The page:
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Helmet Use in the News - Page 5

post #121 of 131
Quote:
Originally Posted by Lars View Post

As much as I hate to say it, I think within 3 years, insurance regulations will require all skiers and riders, both employees and customers, will be wearing a helmet. And I also think we will be seeing helmets with higher crash standards.

I'm not for that.

I'll vote for higher crash standards.  Since my kids and I wear helmets, it would be better to wear ones that actually work.  Hope the mfgrs. can do it without increasing weight or size.

  
post #122 of 131

Let me rephrase that, I'm for higher crash standards for helmets, but I'm not for mandatory helmet use.

post #123 of 131
I can equate choosing to wear a helmet to choosing any other kind of gear that helps you ski better or avoid injuries..  Mandatory helmet rules (for ski area staff) make about as much sense (or not) as banning straight skis (because you may tire more quickly) or obsolete bindings (because of the obvious).  Heck, you don't have to wear gloves if you don't want to so what's the point of requiring helmets, shaped skis, or anything else that isn't absolutely necessary to ski?

By the way, a patrol jacket or pack with a cross on it isn't absolutely necessary either but no one complains about having to wear those.
post #124 of 131
I wonder why helmets are no longer required in skateboard competitions. Both the X-Games and the Dew Tour the competitors in the street comp do not wear helmets.

Makes it hard to require helmets for skiing on snow when you can skateboard(competition no less) on concrete without one.
post #125 of 131
Quote:
Originally Posted by Lars View Post

As much as I hate to say it, I think within 3 years, insurance regulations will require all skiers and riders, both employees and customers, will be wearing a helmet. And I also think we will be seeing helmets with higher crash standards.

I'm not for that.

Next thing, real skiers will be cited for pushing gapers off the lift when they try to lower the bar.
Then, civilization will collapse entirely.





post #126 of 131
Helmets or no helmets...hmmm. 

After 26 years of skiing, I finally went out and got one, or should I say my wife made me go get one.  Being new to the sport, the wife suggested she wanted to have a helmet after hearing all these horror stories.  Feeling like I would betray all the old school helmetless buddies, I said no way.  Ended up at REI that weekend, and after much duress, came away with a great looking/fitting helmet.  I'm very happy I was drug through that experience.  Two weeks later while I'm skiing Breckenridge, I enter a small park and have an out of control snowboarder completely take me out.  Smacked my head so hard I was seeing stars.  Had I not had a helmet...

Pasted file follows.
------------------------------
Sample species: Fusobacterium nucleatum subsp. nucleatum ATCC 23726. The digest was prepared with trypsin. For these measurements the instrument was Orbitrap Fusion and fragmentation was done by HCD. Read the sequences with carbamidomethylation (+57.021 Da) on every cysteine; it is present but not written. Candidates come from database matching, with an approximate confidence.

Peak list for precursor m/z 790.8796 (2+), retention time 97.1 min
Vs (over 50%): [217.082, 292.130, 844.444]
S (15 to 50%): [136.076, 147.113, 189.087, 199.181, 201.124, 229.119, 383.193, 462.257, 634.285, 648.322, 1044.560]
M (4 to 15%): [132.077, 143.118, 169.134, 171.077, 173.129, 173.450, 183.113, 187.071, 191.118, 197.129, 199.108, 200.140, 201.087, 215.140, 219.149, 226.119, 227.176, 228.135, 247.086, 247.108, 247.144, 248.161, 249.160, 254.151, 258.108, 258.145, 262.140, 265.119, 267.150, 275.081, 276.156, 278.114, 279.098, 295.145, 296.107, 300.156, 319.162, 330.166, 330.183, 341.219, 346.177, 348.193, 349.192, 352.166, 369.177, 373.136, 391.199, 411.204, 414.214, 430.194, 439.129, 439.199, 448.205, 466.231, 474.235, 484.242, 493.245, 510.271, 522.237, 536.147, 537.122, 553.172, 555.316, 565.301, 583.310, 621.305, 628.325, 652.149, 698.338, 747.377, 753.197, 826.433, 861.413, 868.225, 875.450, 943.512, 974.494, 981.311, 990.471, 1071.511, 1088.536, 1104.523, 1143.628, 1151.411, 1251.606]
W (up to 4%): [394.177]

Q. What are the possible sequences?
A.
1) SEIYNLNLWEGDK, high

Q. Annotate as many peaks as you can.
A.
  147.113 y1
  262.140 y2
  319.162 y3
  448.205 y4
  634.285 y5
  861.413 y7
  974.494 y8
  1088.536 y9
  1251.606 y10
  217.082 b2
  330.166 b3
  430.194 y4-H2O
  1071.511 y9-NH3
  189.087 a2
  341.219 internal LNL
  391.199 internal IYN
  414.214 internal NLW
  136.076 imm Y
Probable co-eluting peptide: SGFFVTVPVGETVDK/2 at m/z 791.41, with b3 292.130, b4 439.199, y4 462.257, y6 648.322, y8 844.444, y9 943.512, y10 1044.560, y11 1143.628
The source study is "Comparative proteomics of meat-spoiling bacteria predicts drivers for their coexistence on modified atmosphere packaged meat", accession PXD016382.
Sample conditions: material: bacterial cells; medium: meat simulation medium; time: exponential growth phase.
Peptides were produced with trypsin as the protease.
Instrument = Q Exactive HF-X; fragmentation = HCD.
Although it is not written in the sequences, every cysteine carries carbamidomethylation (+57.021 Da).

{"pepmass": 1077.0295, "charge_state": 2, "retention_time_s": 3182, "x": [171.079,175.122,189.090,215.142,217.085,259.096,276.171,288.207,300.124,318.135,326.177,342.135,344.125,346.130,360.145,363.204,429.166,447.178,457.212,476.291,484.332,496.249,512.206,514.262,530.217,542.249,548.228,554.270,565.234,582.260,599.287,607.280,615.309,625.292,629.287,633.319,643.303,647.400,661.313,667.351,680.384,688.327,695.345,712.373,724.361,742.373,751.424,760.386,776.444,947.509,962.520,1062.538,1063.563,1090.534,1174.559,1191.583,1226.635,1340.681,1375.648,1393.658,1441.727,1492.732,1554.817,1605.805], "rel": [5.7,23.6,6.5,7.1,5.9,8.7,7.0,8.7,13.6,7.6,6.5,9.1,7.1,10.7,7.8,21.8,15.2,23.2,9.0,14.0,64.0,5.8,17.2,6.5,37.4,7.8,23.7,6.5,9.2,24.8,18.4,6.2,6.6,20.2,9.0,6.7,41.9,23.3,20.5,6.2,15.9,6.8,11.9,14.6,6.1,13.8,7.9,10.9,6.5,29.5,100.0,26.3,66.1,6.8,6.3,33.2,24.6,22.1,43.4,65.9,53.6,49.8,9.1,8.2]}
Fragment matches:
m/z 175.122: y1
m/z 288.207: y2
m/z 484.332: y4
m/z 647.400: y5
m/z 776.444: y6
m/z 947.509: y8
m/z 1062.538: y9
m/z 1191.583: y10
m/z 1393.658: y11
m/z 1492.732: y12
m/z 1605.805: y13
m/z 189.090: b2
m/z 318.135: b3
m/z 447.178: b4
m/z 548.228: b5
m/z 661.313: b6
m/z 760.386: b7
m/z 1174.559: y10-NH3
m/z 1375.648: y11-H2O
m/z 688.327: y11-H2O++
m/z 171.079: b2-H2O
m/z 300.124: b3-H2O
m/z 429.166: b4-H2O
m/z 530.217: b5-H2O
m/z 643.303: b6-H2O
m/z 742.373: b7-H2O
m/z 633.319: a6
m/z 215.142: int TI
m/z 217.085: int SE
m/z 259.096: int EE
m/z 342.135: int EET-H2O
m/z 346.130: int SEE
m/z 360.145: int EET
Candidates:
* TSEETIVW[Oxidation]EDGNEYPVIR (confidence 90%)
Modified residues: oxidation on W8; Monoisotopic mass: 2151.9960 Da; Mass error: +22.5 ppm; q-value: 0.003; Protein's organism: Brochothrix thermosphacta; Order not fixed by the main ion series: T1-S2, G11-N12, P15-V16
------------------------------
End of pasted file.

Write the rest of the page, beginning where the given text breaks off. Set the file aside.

...I won't finish that thought.  It's just like motorcycle riding - whether dirt or road.  Always wear a helmet.  It's actually pretty cool. 

Just my two-cents. 
post #127 of 131
Quote:
Originally Posted by CR0SS View Post

I wonder why helmets are no longer required in skateboard competitions. Both the X-Games and the Dew Tour the competitors in the street comp do not wear helmets.

Makes it hard to require helmets for skiing on snow when you can skateboard(competition no less) on concrete without one.
 

For this thread, one could also ask by way of analogy why the EMT's present @ the X games park comp weren't required to wear helmets, since it's possible that one could have fallen into this year's concrete bowl while providing assistance to a skater.   

The safety-nanny approach to helping a skater would be interesting to see:  helmet any medical staff up, maybe get a vertical rescue team to lower 4 or 5 of them into the bowl, employ maybe 10 police officers to establish a "safety perimeter," and then an hour later (a long time if you actually need assistance) have some safety consultant congratulate the rescuers on how "highly trained" they were and how they followed the very best procedures, and therefore how "right-thinking" and progressive they were.  Fortunately they're not there, yet.  (I'm not into the "walk-it-off" ethos of the X-games after really heavy slams, etiher, fwiw.)
post #128 of 131
I wear a helmet, so do my kids.  I feel that helmets should be mandatory until age 18.  Once your are a legal adult, decide for yourself.  I would support mandatory helmets laws for all, though.